The insurer’s dream of a compensation culture society, has been viciously awoken by fact, as a recent poll carried out by YouGov discovered that just 25% of personal injury victims are likely to make a claim.
For the past few years, and through many aggressive reforms to the way personal injury claims are handled and funded, the insurers have pedalled at full pelt to the backing track of this notion that everyone wants to make a personal injury claim and, for the most of that period, the Government have only been too quick to climb into bed with them on the idea of a compensation culture.
So if so many people are so cynical that all they do is go round looking for the smallest of scrapes in order to chip in a claim, then why does such poll consistently show that such a small number of victims would actually make a claim?
The poll showed that 38% of people who had an accident or illness have decided not to make a claim as they believed it wasn’t bad enough to warrant compensation and a further 22% of those who have been involved in some form of accident that has caused them injury claimed that they did not claim because they don’t believe in compensation, while 9% cited that they did not feel they had a strong enough claim to win.
Of course these figures are great for disproving the theory of the Government and the insurers that there is a compensation culture, but at the same time it is also pretty worrying that so many people don’t believe that they are entitled to compensation or worry about the strength of their case.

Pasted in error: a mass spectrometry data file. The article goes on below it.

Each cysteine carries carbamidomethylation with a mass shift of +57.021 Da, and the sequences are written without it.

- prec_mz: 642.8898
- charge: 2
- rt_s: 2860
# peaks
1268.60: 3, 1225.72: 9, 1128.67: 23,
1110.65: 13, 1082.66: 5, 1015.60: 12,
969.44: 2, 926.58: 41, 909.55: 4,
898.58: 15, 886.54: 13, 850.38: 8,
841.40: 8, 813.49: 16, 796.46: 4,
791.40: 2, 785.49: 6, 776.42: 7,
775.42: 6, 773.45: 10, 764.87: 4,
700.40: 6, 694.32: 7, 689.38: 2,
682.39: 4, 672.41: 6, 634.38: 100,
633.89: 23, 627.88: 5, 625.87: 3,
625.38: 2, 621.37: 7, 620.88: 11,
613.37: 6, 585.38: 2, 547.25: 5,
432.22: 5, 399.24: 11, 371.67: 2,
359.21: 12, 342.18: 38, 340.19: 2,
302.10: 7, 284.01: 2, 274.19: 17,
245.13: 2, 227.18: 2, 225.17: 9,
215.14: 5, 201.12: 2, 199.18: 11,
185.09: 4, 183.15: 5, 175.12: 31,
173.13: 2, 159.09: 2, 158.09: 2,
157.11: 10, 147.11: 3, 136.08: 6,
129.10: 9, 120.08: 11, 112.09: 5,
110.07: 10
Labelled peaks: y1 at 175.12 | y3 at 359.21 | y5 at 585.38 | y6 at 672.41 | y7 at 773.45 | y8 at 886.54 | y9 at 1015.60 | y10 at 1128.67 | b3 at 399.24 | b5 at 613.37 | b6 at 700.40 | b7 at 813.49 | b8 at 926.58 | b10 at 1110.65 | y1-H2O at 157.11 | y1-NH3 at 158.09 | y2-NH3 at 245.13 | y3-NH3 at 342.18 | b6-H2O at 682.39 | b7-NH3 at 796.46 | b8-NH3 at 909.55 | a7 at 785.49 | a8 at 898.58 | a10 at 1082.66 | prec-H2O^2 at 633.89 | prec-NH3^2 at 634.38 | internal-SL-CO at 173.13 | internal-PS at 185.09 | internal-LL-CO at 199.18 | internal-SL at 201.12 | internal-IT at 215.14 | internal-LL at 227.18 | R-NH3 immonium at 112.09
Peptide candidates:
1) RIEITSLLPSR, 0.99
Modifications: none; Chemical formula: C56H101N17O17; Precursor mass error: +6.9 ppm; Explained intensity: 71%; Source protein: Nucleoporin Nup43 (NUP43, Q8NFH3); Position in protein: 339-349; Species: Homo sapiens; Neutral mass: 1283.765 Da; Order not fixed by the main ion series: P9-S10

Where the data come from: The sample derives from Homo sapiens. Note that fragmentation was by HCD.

Genuine claimants should not be put off pursuing compensation, they should be encouraged if it has had a negative impact on their lives.
Around 67% of those who took the poll confirmed that they had been contacted by a personal injury company in the past year, which is a 5% rise on 2013, with unsolicited phone calls now the main way that these companies are trying to make contact.
Again on reflection this is not a figure that the claimant lobby will like to see, and it shows that there is still more to be done to rid the industry of those who are not doing things in the right way.
Tom Rees, research manager of YouGov, explained it was still too early to judge the impact of the Jackson Reforms, but subtle changes have occurred over the past two years that show an evolving personal injury landscape.
He said: “While there are fewer claims being made, the level of contact from personal injury companies has been pretty steady.
“The type of contact is changing, though, with fewer people receiving unsolicited texts and emails but more being cold-called. Direct approaches do seem to be working, however, with a notable number of people choosing to pursue a claim after contact from a personal injury company.”
This suggests that there is still more to do to help the general public understand personal injury. There is no doubt that the insurance industry will look at that comment and wave the figure of disapproval at the number or cold-calls being made and rightly so.
But at the same time it proves that people still don’t have the needed knowledge to pursue a claim for compensation, which they are entitled to, without legal representation.